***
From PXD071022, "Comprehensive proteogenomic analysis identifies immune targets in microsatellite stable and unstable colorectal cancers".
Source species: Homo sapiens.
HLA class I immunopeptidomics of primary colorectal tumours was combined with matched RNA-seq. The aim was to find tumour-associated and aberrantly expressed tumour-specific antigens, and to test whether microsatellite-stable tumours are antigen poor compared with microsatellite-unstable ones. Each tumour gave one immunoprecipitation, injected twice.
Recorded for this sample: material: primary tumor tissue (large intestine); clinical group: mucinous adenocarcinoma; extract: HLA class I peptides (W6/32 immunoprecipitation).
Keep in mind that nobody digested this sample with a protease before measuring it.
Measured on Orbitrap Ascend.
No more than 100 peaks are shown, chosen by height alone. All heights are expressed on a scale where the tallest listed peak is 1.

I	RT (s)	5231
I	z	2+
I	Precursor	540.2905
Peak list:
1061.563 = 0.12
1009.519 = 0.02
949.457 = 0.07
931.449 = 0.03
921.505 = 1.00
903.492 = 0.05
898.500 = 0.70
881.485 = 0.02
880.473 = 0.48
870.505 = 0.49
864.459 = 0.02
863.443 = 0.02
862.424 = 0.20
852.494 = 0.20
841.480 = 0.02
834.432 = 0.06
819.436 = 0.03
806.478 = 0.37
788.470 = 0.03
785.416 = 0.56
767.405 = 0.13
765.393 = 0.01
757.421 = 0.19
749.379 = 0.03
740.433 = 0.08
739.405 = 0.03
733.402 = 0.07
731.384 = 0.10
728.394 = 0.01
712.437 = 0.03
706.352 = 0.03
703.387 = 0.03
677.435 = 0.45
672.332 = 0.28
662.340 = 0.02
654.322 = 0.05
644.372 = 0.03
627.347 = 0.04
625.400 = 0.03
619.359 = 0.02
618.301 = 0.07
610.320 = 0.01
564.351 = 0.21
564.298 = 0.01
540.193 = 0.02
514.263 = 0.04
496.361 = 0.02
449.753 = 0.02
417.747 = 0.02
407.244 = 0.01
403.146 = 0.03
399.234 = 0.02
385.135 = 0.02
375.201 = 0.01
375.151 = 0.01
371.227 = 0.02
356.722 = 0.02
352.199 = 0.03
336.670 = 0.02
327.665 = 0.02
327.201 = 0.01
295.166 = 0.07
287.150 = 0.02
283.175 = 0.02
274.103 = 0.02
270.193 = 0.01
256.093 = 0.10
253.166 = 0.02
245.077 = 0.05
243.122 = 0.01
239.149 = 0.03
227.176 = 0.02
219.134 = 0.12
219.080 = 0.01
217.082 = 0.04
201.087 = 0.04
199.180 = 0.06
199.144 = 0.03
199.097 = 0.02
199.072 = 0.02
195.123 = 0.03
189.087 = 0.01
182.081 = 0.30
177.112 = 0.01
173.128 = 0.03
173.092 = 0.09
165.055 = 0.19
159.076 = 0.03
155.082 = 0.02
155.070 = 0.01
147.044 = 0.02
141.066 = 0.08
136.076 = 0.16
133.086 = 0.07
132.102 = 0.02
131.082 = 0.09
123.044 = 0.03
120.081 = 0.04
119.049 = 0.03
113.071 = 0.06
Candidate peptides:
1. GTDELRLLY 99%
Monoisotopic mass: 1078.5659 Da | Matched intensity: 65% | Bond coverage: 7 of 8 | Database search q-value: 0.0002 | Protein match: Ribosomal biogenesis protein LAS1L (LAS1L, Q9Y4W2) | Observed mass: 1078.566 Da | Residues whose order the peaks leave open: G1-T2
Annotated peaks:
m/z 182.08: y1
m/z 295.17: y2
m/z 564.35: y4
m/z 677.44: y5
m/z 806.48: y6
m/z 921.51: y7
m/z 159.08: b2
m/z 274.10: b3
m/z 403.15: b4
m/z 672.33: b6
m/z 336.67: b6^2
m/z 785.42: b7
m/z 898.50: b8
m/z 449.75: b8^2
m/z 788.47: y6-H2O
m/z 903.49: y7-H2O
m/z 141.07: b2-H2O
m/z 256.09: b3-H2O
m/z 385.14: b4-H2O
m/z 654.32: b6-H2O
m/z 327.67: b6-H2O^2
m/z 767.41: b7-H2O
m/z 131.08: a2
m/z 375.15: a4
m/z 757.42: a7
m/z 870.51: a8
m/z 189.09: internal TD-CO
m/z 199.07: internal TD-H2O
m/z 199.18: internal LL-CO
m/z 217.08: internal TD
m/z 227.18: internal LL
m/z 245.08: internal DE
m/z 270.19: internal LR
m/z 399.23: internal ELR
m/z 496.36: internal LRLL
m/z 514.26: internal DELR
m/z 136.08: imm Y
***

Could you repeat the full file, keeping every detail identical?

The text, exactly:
From PXD071022, "Comprehensive proteogenomic analysis identifies immune targets in microsatellite stable and unstable colorectal cancers".
Source species: Homo sapiens.
HLA class I immunopeptidomics of primary colorectal tumours was combined with matched RNA-seq. The aim was to find tumour-associated and aberrantly expressed tumour-specific antigens, and to test whether microsatellite-stable tumours are antigen poor compared with microsatellite-unstable ones. Each tumour gave one immunoprecipitation, injected twice.
Recorded for this sample: material: primary tumor tissue (large intestine); clinical group: mucinous adenocarcinoma; extract: HLA class I peptides (W6/32 immunoprecipitation).
Keep in mind that nobody digested this sample with a protease before measuring it.
Measured on Orbitrap Ascend.
No more than 100 peaks are shown, chosen by height alone. All heights are expressed on a scale where the tallest listed peak is 1.

I	RT (s)	5231
I	z	2+
I	Precursor	540.2905
Peak list:
1061.563 = 0.12
1009.519 = 0.02
949.457 = 0.07
931.449 = 0.03
921.505 = 1.00
903.492 = 0.05
898.500 = 0.70
881.485 = 0.02
880.473 = 0.48
870.505 = 0.49
864.459 = 0.02
863.443 = 0.02
862.424 = 0.20
852.494 = 0.20
841.480 = 0.02
834.432 = 0.06
819.436 = 0.03
806.478 = 0.37
788.470 = 0.03
785.416 = 0.56
767.405 = 0.13
765.393 = 0.01
757.421 = 0.19
749.379 = 0.03
740.433 = 0.08
739.405 = 0.03
733.402 = 0.07
731.384 = 0.10
728.394 = 0.01
712.437 = 0.03
706.352 = 0.03
703.387 = 0.03
677.435 = 0.45
672.332 = 0.28
662.340 = 0.02
654.322 = 0.05
644.372 = 0.03
627.347 = 0.04
625.400 = 0.03
619.359 = 0.02
618.301 = 0.07
610.320 = 0.01
564.351 = 0.21
564.298 = 0.01
540.193 = 0.02
514.263 = 0.04
496.361 = 0.02
449.753 = 0.02
417.747 = 0.02
407.244 = 0.01
403.146 = 0.03
399.234 = 0.02
385.135 = 0.02
375.201 = 0.01
375.151 = 0.01
371.227 = 0.02
356.722 = 0.02
352.199 = 0.03
336.670 = 0.02
327.665 = 0.02
327.201 = 0.01
295.166 = 0.07
287.150 = 0.02
283.175 = 0.02
274.103 = 0.02
270.193 = 0.01
256.093 = 0.10
253.166 = 0.02
245.077 = 0.05
243.122 = 0.01
239.149 = 0.03
227.176 = 0.02
219.134 = 0.12
219.080 = 0.01
217.082 = 0.04
201.087 = 0.04
199.180 = 0.06
199.144 = 0.03
199.097 = 0.02
199.072 = 0.02
195.123 = 0.03
189.087 = 0.01
182.081 = 0.30
177.112 = 0.01
173.128 = 0.03
173.092 = 0.09
165.055 = 0.19
159.076 = 0.03
155.082 = 0.02
155.070 = 0.01
147.044 = 0.02
141.066 = 0.08
136.076 = 0.16
133.086 = 0.07
132.102 = 0.02
131.082 = 0.09
123.044 = 0.03
120.081 = 0.04
119.049 = 0.03
113.071 = 0.06
Candidate peptides:
1. GTDELRLLY 99%
Monoisotopic mass: 1078.5659 Da | Matched intensity: 65% | Bond coverage: 7 of 8 | Database search q-value: 0.0002 | Protein match: Ribosomal biogenesis protein LAS1L (LAS1L, Q9Y4W2) | Observed mass: 1078.566 Da | Residues whose order the peaks leave open: G1-T2
Annotated peaks:
m/z 182.08: y1
m/z 295.17: y2
m/z 564.35: y4
m/z 677.44: y5
m/z 806.48: y6
m/z 921.51: y7
m/z 159.08: b2
m/z 274.10: b3
m/z 403.15: b4
m/z 672.33: b6
m/z 336.67: b6^2
m/z 785.42: b7
m/z 898.50: b8
m/z 449.75: b8^2
m/z 788.47: y6-H2O
m/z 903.49: y7-H2O
m/z 141.07: b2-H2O
m/z 256.09: b3-H2O
m/z 385.14: b4-H2O
m/z 654.32: b6-H2O
m/z 327.67: b6-H2O^2
m/z 767.41: b7-H2O
m/z 131.08: a2
m/z 375.15: a4
m/z 757.42: a7
m/z 870.51: a8
m/z 189.09: internal TD-CO
m/z 199.07: internal TD-H2O
m/z 199.18: internal LL-CO
m/z 217.08: internal TD
m/z 227.18: internal LL
m/z 245.08: internal DE
m/z 270.19: internal LR
m/z 399.23: internal ELR
m/z 496.36: internal LRLL
m/z 514.26: internal DELR
m/z 136.08: imm Y